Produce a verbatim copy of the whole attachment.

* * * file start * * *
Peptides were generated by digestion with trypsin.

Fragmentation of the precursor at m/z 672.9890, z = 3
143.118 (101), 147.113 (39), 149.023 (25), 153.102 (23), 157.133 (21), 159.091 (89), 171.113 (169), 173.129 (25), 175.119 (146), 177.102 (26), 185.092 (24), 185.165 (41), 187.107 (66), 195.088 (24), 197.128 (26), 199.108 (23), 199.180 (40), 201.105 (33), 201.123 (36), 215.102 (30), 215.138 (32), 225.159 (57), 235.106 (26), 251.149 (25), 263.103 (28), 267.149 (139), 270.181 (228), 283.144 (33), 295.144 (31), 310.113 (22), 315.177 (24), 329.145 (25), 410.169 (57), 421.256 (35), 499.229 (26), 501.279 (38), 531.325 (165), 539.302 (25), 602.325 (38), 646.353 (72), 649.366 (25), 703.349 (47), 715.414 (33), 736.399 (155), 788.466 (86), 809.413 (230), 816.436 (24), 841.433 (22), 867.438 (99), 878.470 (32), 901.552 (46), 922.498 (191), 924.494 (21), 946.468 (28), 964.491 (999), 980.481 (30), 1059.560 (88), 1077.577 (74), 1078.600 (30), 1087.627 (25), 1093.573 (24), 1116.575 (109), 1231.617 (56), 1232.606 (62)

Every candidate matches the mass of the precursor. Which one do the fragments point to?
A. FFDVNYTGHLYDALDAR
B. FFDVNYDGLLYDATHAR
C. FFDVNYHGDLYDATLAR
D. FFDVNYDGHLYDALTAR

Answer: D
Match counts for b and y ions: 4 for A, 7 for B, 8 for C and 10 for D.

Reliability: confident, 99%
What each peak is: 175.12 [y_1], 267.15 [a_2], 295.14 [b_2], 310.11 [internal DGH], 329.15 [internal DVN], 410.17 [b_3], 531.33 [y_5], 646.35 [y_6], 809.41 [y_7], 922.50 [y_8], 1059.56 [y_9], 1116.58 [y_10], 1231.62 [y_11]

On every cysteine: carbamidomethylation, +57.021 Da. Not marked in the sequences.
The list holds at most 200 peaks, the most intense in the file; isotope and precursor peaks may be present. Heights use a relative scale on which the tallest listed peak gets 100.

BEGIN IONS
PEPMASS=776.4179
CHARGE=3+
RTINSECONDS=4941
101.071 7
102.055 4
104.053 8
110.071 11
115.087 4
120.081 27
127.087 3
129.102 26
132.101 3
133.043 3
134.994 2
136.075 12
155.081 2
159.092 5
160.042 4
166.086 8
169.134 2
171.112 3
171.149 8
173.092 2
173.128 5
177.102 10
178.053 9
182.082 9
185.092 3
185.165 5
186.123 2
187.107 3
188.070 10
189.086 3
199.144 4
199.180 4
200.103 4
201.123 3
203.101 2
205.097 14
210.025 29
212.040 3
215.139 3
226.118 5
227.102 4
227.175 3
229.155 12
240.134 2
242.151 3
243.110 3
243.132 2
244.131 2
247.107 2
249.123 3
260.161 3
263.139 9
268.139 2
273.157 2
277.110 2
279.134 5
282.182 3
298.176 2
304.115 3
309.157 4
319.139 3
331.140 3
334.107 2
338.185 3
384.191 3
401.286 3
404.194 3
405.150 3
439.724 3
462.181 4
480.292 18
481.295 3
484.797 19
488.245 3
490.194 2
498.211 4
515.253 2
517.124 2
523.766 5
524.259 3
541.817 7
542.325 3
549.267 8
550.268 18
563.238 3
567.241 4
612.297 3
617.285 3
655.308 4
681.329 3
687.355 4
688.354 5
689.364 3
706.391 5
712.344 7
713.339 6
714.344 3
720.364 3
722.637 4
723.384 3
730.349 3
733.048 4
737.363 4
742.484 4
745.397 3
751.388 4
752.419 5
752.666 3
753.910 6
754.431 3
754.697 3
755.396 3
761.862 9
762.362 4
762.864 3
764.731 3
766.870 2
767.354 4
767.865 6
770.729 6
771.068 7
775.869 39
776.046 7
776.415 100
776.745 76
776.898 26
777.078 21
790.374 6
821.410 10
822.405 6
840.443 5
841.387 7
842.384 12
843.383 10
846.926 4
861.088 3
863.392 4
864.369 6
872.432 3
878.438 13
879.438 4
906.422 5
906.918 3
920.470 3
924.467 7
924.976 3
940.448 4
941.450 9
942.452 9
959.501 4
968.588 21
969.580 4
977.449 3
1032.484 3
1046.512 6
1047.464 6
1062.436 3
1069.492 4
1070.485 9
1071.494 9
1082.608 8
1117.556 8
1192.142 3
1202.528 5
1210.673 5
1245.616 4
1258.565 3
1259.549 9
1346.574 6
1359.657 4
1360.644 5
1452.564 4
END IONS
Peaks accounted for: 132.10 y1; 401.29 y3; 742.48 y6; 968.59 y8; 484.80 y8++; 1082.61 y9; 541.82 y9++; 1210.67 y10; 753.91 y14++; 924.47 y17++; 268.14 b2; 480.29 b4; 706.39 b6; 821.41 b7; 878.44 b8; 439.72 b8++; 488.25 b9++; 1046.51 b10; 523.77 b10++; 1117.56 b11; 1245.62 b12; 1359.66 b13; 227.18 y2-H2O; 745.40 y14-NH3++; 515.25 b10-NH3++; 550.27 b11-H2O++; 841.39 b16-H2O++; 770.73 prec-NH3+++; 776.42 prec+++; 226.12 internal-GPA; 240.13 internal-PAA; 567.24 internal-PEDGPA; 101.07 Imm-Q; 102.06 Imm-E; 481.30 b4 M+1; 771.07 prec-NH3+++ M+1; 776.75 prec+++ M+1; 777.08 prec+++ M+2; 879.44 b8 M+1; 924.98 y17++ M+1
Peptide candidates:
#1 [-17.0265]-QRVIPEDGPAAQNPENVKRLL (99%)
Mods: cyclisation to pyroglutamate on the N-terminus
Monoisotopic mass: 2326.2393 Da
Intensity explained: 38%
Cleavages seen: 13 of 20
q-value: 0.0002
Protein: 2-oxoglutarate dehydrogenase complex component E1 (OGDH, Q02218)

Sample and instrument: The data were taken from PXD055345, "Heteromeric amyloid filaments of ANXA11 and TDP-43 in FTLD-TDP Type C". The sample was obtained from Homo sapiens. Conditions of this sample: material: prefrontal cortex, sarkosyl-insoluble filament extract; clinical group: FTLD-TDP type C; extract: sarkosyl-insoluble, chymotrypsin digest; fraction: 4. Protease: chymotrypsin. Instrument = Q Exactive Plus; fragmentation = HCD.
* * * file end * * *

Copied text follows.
Peptides were generated by digestion with trypsin.

Fragmentation of the precursor at m/z 672.9890, z = 3
143.118 (101), 147.113 (39), 149.023 (25), 153.102 (23), 157.133 (21), 159.091 (89), 171.113 (169), 173.129 (25), 175.119 (146), 177.102 (26), 185.092 (24), 185.165 (41), 187.107 (66), 195.088 (24), 197.128 (26), 199.108 (23), 199.180 (40), 201.105 (33), 201.123 (36), 215.102 (30), 215.138 (32), 225.159 (57), 235.106 (26), 251.149 (25), 263.103 (28), 267.149 (139), 270.181 (228), 283.144 (33), 295.144 (31), 310.113 (22), 315.177 (24), 329.145 (25), 410.169 (57), 421.256 (35), 499.229 (26), 501.279 (38), 531.325 (165), 539.302 (25), 602.325 (38), 646.353 (72), 649.366 (25), 703.349 (47), 715.414 (33), 736.399 (155), 788.466 (86), 809.413 (230), 816.436 (24), 841.433 (22), 867.438 (99), 878.470 (32), 901.552 (46), 922.498 (191), 924.494 (21), 946.468 (28), 964.491 (999), 980.481 (30), 1059.560 (88), 1077.577 (74), 1078.600 (30), 1087.627 (25), 1093.573 (24), 1116.575 (109), 1231.617 (56), 1232.606 (62)

Every candidate matches the mass of the precursor. Which one do the fragments point to?
A. FFDVNYTGHLYDALDAR
B. FFDVNYDGLLYDATHAR
C. FFDVNYHGDLYDATLAR
D. FFDVNYDGHLYDALTAR

Answer: D
Match counts for b and y ions: 4 for A, 7 for B, 8 for C and 10 for D.

Reliability: confident, 99%
What each peak is: 175.12 [y_1], 267.15 [a_2], 295.14 [b_2], 310.11 [internal DGH], 329.15 [internal DVN], 410.17 [b_3], 531.33 [y_5], 646.35 [y_6], 809.41 [y_7], 922.50 [y_8], 1059.56 [y_9], 1116.58 [y_10], 1231.62 [y_11]

On every cysteine: carbamidomethylation, +57.021 Da. Not marked in the sequences.
The list holds at most 200 peaks, the most intense in the file; isotope and precursor peaks may be present. Heights use a relative scale on which the tallest listed peak gets 100.

BEGIN IONS
PEPMASS=776.4179
CHARGE=3+
RTINSECONDS=4941
101.071 7
102.055 4
104.053 8
110.071 11
115.087 4
120.081 27
127.087 3
129.102 26
132.101 3
133.043 3
134.994 2
136.075 12
155.081 2
159.092 5
160.042 4
166.086 8
169.134 2
171.112 3
171.149 8
173.092 2
173.128 5
177.102 10
178.053 9
182.082 9
185.092 3
185.165 5
186.123 2
187.107 3
188.070 10
189.086 3
199.144 4
199.180 4
200.103 4
201.123 3
203.101 2
205.097 14
210.025 29
212.040 3
215.139 3
226.118 5
227.102 4
227.175 3
229.155 12
240.134 2
242.151 3
243.110 3
243.132 2
244.131 2
247.107 2
249.123 3
260.161 3
263.139 9
268.139 2
273.157 2
277.110 2
279.134 5
282.182 3
298.176 2
304.115 3
309.157 4
319.139 3
331.140 3
334.107 2
338.185 3
384.191 3
401.286 3
404.194 3
405.150 3
439.724 3
462.181 4
480.292 18
481.295 3
484.797 19
488.245 3
490.194 2
498.211 4
515.253 2
517.124 2
523.766 5
524.259 3
541.817 7
542.325 3
549.267 8
550.268 18
563.238 3
567.241 4
612.297 3
617.285 3
655.308 4
681.329 3
687.355 4
688.354 5
689.364 3
706.391 5
712.344 7
713.339 6
714.344 3
720.364 3
722.637 4
723.384 3
730.349 3
733.048 4
737.363 4
742.484 4
745.397 3
751.388 4
752.419 5
752.666 3
753.910 6
754.431 3
754.697 3
755.396 3
761.862 9
762.362 4
762.864 3
764.731 3
766.870 2
767.354 4
767.865 6
770.729 6
771.068 7
775.869 39
776.046 7
776.415 100
776.745 76
776.898 26
777.078 21
790.374 6
821.410 10
822.405 6
840.443 5
841.387 7
842.384 12
843.383 10
846.926 4
861.088 3
863.392 4
864.369 6
872.432 3
878.438 13
879.438 4
906.422 5
906.918 3
920.470 3
924.467 7
924.976 3
940.448 4
941.450 9
942.452 9
959.501 4
968.588 21
969.580 4
977.449 3
1032.484 3
1046.512 6
1047.464 6
1062.436 3
1069.492 4
1070.485 9
1071.494 9
1082.608 8
1117.556 8
1192.142 3
1202.528 5
1210.673 5
1245.616 4
1258.565 3
1259.549 9
1346.574 6
1359.657 4
1360.644 5
1452.564 4
END IONS
Peaks accounted for: 132.10 y1; 401.29 y3; 742.48 y6; 968.59 y8; 484.80 y8++; 1082.61 y9; 541.82 y9++; 1210.67 y10; 753.91 y14++; 924.47 y17++; 268.14 b2; 480.29 b4; 706.39 b6; 821.41 b7; 878.44 b8; 439.72 b8++; 488.25 b9++; 1046.51 b10; 523.77 b10++; 1117.56 b11; 1245.62 b12; 1359.66 b13; 227.18 y2-H2O; 745.40 y14-NH3++; 515.25 b10-NH3++; 550.27 b11-H2O++; 841.39 b16-H2O++; 770.73 prec-NH3+++; 776.42 prec+++; 226.12 internal-GPA; 240.13 internal-PAA; 567.24 internal-PEDGPA; 101.07 Imm-Q; 102.06 Imm-E; 481.30 b4 M+1; 771.07 prec-NH3+++ M+1; 776.75 prec+++ M+1; 777.08 prec+++ M+2; 879.44 b8 M+1; 924.98 y17++ M+1
Peptide candidates:
#1 [-17.0265]-QRVIPEDGPAAQNPENVKRLL (99%)
Mods: cyclisation to pyroglutamate on the N-terminus
Monoisotopic mass: 2326.2393 Da
Intensity explained: 38%
Cleavages seen: 13 of 20
q-value: 0.0002
Protein: 2-oxoglutarate dehydrogenase complex component E1 (OGDH, Q02218)

Sample and instrument: The data were taken from PXD055345, "Heteromeric amyloid filaments of ANXA11 and TDP-43 in FTLD-TDP Type C". The sample was obtained from Homo sapiens. Conditions of this sample: material: prefrontal cortex, sarkosyl-insoluble filament extract; clinical group: FTLD-TDP type C; extract: sarkosyl-insoluble, chymotrypsin digest; fraction: 4. Protease: chymotrypsin. Instrument = Q Exactive Plus; fragmentation = HCD.